This Elmore Leonard adaptation is late-summer piffle, but Aniston and a sharp supporting cast make it an exceedingly entertaining one
If you’re still smarting from a sharp disappointment from this summer (ahem, “Snowpiercer”), you could do a lot worse than bounce back with a just-good-enough rebound like “Life of Crime.” Much like the unassuming heroine Jennifer Aniston plays (and perhaps like Aniston herself), this Elmore Leonard adaptation doesn’t inspire ardor, but it certainly boasts above-average intelligence and a streak of knowing unpredictability that make the dark comedy a pleasurable morsel of escapism.
While out-in-the-streets women’s libbers enjoyed their 1970s heyday in the battlegrounds of New York and D.C., Aniston’s Mickey, a Detroit housewife, embarks on her own journey of self-actualization in the midst of her abduction. A pair of first-time kidnappers, Louis (John Hawkes) and Ordell (Yasiin Bey, aka Mos Def), snatch Mickey from her affluent but unshowy home to ransom her for a million dollars. They’re not aware, though, that Mickey’s bullying husband Frank (Tim Robbins) has already filed for divorce — and that he’d just as soon have the kidnappers relieve him of the responsibility of making alimony payments for the rest of his life.
Mickey doesn’t know about either the divorce filings or Frank’s off-the-books business dealings, which afford him the regular Caribbean vacations he takes with his mistress Melanie (Isla Fisher). When she finally learns of his chicaneries — and his unwillingness to pay for her freedom — Mickey angles to seize control of the narrative and to map out a path to freedom from both her kidnappers and her husband.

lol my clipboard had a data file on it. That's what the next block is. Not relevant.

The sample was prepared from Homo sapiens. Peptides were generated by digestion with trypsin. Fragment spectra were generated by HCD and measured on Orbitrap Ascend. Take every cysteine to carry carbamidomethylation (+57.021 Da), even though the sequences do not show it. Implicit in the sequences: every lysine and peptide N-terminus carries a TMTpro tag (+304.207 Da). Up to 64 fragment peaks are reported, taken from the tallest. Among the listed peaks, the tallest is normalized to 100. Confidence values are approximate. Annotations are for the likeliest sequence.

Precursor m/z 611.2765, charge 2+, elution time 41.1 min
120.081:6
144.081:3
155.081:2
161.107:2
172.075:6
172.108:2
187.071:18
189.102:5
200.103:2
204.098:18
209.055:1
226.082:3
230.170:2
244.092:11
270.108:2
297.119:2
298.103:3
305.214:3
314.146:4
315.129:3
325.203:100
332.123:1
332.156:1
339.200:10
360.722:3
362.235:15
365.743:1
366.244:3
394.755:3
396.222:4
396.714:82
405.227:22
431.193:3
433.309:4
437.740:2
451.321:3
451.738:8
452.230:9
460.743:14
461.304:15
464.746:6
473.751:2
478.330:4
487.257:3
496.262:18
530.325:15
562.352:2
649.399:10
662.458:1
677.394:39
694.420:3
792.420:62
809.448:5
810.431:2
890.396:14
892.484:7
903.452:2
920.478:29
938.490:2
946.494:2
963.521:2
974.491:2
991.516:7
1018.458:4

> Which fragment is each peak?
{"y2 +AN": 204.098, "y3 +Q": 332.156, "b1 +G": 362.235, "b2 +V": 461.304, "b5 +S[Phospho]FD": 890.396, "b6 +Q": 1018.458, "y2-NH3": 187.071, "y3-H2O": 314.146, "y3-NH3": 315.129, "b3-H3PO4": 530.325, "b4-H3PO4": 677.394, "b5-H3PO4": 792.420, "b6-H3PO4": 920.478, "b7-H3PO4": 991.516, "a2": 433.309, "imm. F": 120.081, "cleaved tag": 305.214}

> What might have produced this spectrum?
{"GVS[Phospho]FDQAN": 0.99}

Because we’re introduced to Mickey as a browbeaten deer, delicate and wide-eyed, it’s satisfying to see her eventual reinvention as the kind of woman who avenges the invasion of bathroom privacy by thrusting a lit cigarette into her Peeping Tom’s spyhole. (She narrowly misses burning the eye of neo-Nazi Richard (Mark Boone Junior), whose house she’s stashed away in.) She quickly notices Louis’ hangdog affection for her and exploits it to her advantage without ever being unkind.
It’s a joy to watch several of the other characters also gradually defy archetype. Writer-director Daniel Schechter (“Supporting Characters”) skillfully interweaves their deepening psychologies with the unfolding abduction caper, with the kidnapping crisis revealing everyone’s true colors. Like her rival, Melanie the Mistress turns out to be much cleverer than her skimpy outfits (and her attraction to blustering, bullish Frank) first suggest. Her married lover, on the other hand, proves compellingly inept, as does the contemptibly spineless Marshall (Will Forte), a fellow country-clubber, besotted with Mickey, who accidentally witnesses her abduction.
Because its expansiveness serves it so well, “Life of Crime” collapses toward the end when Schechter folds the story upon itself to pinch it into a cyclical structure; that might have seemed witty on the page, but it feels calculatingly hollow on screen. To force the narrative trajectory toward its predetermined end, it also necessarily flattens Ordell and especially Louis. With just the outlines of a character, Hawkes works just as hard as the rest of the veteran cast, but he doesn’t have much else to do than bat his sad eyes at Aniston. You can feel Louis’ longing for Mickey, but not his love.
For all its well-timed twists and betrayals, though, there’s a slightness to the film that makes it little more than a congenial distraction in the last days of this drought-choked season. Sure, it’s nice to stare at something that’s not outrageously dumb while sitting in industrial-strength air-conditioning, but if you want a movie you’ll actually remember next month, search elsewhere.